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Risk or Reward?

We have all experienced a time when we thought we had found our inner Seve, only to be quickly brought back to reality by the result of hitting the ball further into trouble. There is something very satisfying about pulling off a miracle recovery shot, but how often do we actually pull them off? It is important to have a realistic awareness of our skill level. Are we able to execute a number of shots with competent strikes, or are we unsure of the outcome? I see golfers of lower skill levels taking on shots that are against their odds, which is where errors can start to compound.


It is key to remember that there are situations where we should look to take risks. For example, coming up to the last hole needing to win in a match play situation may be a good time to try an aggressive line when out of position. Understanding our shot pattern is also crucial in knowing when to take risks. Does the shot suit our curvature? Is there plenty of space out there if it does not curve back? Trying to take on a shot that requires a shape we struggle to execute regularly is where we can start to compound errors.


Playing it safe for the majority of the time is always going to be the most sensible option, not only for the hole we are playing, but for the rest of the round. Getting the ball back into play may lead to a bogey, but it is much easier to make up throughout the round. Compounding errors will only lead to struggling to make a double. Making a big score on a hole can also further compound errors for the next few holes, as it can send us into a mindset of catch up. Suddenly, we take driver off a hole we don't need to and start firing at a few flags, missing it short-sided. Not only does it affect the score on that hole, but it also affects our mentality and scoring in the following holes.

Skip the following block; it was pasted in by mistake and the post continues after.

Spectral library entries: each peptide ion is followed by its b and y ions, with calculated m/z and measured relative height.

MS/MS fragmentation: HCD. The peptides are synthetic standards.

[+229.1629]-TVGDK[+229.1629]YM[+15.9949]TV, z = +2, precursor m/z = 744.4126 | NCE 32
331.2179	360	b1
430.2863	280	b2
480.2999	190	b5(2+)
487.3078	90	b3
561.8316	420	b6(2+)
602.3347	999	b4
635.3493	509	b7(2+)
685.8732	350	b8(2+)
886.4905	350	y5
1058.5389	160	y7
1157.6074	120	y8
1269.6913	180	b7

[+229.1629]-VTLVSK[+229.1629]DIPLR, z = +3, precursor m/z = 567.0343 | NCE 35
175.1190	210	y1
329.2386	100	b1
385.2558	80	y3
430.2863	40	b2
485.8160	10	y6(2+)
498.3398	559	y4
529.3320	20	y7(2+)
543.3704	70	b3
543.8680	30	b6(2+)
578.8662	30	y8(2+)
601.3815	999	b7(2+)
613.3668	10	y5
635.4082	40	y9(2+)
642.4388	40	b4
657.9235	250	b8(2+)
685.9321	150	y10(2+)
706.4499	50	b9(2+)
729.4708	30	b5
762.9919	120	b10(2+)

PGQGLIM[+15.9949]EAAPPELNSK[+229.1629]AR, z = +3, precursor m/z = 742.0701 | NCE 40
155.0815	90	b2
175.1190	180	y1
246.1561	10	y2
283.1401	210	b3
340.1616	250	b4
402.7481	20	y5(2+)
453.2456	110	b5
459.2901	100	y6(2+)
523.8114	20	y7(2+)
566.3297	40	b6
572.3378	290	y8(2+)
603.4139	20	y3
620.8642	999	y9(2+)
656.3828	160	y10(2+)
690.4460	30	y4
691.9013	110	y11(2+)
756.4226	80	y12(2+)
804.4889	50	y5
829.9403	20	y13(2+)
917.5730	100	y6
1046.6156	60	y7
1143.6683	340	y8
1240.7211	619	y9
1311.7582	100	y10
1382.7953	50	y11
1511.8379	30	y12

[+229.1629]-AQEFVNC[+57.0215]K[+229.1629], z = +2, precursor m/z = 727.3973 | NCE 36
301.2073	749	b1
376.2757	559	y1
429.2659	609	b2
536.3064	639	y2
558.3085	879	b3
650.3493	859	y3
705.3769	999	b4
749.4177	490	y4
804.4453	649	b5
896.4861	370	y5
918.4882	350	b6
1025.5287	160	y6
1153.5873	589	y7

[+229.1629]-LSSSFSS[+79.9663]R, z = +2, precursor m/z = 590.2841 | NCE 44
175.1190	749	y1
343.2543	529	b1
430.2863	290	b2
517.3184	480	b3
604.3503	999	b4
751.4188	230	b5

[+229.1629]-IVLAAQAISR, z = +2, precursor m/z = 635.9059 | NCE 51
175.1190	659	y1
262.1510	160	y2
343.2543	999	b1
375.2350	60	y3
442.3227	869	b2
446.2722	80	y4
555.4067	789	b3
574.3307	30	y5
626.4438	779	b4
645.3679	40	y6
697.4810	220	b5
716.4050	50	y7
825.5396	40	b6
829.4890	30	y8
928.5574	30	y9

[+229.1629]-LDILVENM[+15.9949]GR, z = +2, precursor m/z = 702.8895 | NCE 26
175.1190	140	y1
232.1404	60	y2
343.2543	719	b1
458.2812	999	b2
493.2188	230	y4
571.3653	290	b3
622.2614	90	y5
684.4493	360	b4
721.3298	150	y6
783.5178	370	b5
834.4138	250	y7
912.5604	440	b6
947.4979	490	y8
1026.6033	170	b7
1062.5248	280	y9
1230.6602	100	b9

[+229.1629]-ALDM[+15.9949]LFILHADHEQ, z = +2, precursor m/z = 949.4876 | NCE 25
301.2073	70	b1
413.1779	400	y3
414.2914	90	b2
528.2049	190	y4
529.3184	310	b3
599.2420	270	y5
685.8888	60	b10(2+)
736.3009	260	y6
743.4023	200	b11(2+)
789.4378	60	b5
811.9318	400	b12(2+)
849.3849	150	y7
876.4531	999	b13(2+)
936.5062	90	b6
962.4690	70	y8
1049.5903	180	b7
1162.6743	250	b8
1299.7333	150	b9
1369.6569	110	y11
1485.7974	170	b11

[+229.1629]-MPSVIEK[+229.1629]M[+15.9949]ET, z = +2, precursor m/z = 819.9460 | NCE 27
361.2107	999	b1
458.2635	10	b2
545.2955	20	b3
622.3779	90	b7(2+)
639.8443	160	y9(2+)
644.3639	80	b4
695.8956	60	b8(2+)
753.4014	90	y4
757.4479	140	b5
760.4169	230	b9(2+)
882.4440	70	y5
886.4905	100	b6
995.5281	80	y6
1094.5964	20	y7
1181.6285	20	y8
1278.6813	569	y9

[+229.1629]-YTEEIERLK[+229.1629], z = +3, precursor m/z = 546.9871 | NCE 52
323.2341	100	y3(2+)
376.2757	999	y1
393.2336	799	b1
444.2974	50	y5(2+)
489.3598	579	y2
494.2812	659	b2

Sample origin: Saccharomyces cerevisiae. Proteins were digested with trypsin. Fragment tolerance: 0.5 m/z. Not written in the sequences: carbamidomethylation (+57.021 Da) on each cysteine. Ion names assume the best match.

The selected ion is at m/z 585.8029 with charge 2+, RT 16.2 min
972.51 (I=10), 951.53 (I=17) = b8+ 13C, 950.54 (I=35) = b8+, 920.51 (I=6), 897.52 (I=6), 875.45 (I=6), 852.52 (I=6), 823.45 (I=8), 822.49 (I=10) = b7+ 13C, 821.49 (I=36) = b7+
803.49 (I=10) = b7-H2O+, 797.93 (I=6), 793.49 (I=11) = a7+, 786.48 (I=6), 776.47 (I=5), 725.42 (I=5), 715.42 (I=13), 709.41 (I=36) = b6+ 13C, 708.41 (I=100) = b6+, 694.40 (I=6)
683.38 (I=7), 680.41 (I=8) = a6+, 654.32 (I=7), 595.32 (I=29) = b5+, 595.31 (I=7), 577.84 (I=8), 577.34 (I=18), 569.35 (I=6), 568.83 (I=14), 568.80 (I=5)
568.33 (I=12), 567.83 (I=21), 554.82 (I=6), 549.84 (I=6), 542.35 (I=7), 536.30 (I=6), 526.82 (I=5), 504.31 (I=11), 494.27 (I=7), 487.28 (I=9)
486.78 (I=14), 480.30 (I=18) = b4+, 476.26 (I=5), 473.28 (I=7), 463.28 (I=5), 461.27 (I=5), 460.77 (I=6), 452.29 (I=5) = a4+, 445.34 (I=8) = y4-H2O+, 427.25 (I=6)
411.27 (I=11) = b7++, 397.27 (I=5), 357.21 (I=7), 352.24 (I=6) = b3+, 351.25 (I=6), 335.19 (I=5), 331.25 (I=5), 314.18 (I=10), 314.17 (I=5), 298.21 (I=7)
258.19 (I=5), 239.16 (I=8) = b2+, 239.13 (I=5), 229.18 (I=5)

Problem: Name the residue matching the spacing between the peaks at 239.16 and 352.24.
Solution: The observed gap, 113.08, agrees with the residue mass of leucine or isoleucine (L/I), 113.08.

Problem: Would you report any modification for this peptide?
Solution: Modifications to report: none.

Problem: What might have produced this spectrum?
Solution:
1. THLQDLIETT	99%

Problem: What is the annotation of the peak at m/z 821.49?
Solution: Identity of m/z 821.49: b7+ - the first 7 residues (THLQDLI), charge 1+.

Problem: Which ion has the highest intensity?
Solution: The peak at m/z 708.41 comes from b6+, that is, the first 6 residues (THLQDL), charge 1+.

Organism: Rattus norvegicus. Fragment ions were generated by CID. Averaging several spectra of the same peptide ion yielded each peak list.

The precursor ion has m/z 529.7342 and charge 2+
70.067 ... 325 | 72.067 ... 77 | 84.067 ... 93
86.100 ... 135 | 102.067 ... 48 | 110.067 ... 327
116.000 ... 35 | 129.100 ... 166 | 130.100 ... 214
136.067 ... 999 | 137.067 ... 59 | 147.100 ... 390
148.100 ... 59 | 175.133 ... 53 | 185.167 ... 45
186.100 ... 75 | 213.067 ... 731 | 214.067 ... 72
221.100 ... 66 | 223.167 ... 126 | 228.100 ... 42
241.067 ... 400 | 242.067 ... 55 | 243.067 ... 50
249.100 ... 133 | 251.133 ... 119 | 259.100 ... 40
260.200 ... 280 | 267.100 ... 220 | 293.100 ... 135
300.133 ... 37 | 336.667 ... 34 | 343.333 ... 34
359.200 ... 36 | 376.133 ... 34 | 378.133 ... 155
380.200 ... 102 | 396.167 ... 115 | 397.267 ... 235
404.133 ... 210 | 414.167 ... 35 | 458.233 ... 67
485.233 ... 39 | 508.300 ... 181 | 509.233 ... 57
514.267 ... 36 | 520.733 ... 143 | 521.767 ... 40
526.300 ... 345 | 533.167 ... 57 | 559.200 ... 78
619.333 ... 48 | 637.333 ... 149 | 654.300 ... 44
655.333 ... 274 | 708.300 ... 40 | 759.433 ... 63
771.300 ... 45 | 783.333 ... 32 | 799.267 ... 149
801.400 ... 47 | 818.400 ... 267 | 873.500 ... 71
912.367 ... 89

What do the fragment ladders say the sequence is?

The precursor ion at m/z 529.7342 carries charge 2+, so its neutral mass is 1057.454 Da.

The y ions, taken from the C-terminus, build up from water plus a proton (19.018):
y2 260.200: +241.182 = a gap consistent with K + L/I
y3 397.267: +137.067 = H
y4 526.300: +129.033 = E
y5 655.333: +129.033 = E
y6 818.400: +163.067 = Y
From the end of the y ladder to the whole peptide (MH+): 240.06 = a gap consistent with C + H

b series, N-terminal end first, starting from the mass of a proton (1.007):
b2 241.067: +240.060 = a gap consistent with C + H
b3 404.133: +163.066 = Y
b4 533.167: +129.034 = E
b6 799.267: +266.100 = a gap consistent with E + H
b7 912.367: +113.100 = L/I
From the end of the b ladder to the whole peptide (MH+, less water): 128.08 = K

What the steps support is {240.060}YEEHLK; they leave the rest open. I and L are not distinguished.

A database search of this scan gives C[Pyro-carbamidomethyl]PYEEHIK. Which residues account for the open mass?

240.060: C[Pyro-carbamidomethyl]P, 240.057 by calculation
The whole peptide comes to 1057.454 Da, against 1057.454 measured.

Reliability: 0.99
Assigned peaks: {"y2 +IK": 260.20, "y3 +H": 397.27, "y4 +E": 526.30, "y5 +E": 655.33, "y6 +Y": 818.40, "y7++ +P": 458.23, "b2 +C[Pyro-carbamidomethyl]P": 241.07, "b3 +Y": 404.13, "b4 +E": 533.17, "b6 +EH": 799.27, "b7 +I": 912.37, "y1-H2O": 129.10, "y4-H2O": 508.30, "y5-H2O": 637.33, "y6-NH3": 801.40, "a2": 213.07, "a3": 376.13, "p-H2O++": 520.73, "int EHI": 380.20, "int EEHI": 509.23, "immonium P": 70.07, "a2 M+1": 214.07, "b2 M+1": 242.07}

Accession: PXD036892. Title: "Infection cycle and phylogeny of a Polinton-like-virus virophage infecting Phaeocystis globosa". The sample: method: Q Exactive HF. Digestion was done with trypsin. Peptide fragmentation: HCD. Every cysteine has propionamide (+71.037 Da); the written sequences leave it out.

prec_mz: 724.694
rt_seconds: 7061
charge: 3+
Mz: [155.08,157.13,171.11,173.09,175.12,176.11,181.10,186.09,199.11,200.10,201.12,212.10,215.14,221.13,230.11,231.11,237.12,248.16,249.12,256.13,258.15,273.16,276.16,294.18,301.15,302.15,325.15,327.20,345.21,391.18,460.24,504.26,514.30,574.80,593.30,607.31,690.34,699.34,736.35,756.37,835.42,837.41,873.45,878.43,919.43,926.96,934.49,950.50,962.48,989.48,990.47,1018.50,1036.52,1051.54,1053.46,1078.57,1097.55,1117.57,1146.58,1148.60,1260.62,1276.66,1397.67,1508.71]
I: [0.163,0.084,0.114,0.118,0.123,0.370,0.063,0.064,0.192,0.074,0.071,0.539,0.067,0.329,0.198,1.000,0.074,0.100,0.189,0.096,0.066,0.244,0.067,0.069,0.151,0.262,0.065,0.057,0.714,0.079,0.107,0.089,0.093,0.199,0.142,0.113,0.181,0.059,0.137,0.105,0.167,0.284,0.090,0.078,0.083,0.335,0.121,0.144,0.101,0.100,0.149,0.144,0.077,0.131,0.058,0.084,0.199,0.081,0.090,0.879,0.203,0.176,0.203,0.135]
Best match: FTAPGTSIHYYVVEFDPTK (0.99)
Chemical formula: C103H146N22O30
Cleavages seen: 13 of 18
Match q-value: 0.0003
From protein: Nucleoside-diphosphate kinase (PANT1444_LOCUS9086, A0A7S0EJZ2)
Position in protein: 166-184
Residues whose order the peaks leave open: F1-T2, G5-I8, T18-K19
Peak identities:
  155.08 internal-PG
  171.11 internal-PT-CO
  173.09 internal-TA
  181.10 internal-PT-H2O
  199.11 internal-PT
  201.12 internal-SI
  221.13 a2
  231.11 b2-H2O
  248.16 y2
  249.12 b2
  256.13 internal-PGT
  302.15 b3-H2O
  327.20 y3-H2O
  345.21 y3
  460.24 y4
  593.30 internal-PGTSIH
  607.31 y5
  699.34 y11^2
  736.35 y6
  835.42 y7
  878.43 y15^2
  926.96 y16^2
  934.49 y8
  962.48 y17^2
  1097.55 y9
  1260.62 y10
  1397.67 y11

A great way to think this through can be to put a traffic light rating on your recovery shots. If its Red, chances of pulling this off 1 to 2 times in 10? Then just get it back in play. If it's Amber 4-7 out of ten times, then you really need to weigh up the risk and reward and the point in the round but lean toward the safe shot. I would recommend finding where your Green light shots are, where you can execute these 9 to 10 times, and you know you have the skillset required to execute this shot under any circumstance.


So, to summarise, yes, it’s great to sit and tell that story in the bar of the wonderful shot you hit through that gap that nobody else could see. But if you really want to shoot good scores, stop chasing birdies and think more about removing double bogeys.


I offer on course coaching where we assess this very scenario. Get in touch to book an on course session if you need any help.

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